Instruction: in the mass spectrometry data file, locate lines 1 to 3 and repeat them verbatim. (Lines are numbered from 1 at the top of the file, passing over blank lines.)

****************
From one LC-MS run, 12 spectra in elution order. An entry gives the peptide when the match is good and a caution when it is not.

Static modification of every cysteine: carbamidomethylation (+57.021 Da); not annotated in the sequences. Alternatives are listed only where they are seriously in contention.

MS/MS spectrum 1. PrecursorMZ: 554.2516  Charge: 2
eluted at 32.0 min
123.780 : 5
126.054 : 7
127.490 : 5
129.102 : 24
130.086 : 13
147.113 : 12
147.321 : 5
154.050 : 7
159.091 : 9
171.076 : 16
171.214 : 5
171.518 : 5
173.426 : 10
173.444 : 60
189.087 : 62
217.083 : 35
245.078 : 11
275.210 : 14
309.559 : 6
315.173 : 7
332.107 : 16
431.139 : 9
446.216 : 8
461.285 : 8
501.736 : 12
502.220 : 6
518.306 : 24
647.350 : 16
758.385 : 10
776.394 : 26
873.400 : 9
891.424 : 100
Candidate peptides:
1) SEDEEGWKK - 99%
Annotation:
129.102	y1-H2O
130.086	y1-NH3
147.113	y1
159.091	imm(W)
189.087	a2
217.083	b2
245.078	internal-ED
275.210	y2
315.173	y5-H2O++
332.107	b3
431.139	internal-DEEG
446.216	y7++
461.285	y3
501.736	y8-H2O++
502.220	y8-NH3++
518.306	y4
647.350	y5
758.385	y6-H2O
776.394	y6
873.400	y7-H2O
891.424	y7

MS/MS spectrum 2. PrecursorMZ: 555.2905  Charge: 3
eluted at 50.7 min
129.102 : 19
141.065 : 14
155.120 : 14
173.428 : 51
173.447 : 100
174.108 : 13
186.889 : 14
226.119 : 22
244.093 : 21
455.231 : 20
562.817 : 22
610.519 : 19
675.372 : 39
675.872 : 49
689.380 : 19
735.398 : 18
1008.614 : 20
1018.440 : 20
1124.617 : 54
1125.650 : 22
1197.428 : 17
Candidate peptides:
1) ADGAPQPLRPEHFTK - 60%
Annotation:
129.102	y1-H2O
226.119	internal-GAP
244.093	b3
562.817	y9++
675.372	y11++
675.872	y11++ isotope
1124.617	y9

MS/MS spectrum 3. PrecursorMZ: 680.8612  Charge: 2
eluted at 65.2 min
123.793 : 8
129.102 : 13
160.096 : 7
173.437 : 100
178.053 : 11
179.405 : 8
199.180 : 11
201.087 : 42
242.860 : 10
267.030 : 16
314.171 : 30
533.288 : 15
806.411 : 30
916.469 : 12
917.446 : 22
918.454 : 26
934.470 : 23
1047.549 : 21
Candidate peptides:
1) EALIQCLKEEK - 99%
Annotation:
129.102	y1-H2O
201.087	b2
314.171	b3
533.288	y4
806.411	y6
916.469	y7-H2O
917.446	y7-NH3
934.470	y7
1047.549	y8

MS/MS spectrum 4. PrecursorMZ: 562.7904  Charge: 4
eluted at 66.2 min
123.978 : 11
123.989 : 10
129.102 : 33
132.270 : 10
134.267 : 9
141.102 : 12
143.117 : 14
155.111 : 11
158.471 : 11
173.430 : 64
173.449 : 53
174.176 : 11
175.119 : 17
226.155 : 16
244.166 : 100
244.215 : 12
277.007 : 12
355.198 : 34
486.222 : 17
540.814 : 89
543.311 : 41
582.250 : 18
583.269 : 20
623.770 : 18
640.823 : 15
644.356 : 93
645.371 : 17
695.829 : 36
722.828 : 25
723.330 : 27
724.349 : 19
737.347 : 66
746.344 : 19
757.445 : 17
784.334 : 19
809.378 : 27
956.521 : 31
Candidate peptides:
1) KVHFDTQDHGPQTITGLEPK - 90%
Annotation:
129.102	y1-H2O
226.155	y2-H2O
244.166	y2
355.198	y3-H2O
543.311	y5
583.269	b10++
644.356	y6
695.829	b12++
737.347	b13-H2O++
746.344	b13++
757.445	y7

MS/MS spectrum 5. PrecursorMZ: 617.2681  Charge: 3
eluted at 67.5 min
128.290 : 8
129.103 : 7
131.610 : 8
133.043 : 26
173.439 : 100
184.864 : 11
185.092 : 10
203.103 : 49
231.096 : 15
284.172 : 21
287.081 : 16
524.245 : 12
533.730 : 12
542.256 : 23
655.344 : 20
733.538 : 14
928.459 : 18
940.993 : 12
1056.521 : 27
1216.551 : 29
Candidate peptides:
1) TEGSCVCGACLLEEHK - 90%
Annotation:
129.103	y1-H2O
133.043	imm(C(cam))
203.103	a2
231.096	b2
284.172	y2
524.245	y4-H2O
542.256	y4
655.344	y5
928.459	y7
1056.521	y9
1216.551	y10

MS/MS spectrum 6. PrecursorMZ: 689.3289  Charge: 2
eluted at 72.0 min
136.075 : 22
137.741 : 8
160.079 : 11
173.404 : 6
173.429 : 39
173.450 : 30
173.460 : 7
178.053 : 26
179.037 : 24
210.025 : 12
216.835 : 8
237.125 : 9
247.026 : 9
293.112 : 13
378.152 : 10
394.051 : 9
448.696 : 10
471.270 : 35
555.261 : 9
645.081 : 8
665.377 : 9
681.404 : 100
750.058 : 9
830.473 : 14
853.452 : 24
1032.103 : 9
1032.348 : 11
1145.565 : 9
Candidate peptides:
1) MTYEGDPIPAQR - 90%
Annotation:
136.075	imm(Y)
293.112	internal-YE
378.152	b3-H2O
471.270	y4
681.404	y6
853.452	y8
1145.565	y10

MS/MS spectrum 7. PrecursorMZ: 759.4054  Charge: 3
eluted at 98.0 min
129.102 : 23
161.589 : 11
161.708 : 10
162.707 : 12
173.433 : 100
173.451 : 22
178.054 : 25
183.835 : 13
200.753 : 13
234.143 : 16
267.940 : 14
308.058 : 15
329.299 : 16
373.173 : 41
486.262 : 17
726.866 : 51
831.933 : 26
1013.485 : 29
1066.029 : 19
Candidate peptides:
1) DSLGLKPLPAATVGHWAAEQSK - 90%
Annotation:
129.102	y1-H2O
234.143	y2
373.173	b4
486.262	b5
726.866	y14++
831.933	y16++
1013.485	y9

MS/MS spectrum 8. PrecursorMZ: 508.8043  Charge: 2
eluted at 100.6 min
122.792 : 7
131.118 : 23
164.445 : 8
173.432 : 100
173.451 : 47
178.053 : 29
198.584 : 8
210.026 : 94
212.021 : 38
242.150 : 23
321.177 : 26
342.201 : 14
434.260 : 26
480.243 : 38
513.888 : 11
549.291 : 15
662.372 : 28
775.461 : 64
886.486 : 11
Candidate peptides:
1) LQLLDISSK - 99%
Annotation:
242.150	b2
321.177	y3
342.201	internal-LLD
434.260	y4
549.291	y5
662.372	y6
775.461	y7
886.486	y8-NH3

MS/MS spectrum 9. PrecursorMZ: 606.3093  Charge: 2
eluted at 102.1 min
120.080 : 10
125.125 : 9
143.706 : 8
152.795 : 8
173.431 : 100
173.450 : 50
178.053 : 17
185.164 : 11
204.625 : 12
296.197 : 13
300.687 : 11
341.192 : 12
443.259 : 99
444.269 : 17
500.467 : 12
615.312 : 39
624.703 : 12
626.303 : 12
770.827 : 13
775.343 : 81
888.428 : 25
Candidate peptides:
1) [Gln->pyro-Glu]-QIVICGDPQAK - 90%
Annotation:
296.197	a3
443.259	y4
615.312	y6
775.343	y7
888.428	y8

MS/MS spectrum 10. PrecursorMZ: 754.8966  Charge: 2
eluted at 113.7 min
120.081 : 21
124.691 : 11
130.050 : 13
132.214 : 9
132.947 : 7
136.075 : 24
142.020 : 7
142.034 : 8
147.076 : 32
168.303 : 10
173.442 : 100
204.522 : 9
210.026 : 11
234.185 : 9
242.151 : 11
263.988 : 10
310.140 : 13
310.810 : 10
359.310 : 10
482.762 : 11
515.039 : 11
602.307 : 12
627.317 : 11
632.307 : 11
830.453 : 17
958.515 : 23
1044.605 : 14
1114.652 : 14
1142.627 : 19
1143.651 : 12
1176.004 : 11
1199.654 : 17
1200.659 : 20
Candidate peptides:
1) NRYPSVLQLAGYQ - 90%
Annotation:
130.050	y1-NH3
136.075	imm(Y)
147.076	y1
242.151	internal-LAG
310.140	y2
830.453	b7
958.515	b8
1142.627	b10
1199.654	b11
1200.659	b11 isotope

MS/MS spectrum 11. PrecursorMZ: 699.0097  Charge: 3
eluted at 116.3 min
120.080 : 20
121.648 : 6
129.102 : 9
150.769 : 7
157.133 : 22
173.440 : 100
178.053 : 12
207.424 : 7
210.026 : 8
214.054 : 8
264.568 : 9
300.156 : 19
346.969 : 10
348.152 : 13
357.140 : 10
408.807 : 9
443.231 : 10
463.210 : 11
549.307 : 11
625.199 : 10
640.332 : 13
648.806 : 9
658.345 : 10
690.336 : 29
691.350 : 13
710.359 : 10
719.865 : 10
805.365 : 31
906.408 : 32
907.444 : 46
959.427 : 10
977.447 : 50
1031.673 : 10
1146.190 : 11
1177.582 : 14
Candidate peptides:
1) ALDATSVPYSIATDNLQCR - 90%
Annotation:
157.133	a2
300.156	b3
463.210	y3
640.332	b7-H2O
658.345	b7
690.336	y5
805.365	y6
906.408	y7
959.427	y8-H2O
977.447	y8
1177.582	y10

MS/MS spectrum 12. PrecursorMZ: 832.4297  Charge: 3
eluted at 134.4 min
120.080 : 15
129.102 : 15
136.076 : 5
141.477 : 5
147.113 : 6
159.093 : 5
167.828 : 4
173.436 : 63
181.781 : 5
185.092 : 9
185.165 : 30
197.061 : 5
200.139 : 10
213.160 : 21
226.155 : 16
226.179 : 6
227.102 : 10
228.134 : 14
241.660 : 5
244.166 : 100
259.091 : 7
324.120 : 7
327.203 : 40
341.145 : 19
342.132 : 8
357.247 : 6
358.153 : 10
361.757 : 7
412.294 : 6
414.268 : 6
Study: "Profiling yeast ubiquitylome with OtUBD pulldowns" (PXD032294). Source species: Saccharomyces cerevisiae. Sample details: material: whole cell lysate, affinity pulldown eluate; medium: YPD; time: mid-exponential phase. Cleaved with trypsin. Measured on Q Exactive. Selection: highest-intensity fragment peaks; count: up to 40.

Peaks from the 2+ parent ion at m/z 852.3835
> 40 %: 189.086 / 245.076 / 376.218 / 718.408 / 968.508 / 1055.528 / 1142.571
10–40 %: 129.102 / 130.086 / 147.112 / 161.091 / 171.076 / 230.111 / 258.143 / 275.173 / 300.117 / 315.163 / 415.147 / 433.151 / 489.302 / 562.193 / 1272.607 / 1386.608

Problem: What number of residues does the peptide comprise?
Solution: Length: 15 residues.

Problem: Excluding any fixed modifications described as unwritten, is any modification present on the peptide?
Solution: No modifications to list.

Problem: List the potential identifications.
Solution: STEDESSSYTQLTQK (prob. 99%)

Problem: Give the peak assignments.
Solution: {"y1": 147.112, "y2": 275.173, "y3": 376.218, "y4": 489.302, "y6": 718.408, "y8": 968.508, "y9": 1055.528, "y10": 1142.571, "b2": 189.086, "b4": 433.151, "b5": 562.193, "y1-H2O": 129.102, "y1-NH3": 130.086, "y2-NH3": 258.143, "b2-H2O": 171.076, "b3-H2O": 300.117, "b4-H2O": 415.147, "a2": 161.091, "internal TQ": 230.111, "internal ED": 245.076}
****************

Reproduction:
From one LC-MS run, 12 spectra in elution order. An entry gives the peptide when the match is good and a caution when it is not.

Static modification of every cysteine: carbamidomethylation (+57.021 Da); not annotated in the sequences. Alternatives are listed only where they are seriously in contention.

MS/MS spectrum 1. PrecursorMZ: 554.2516  Charge: 2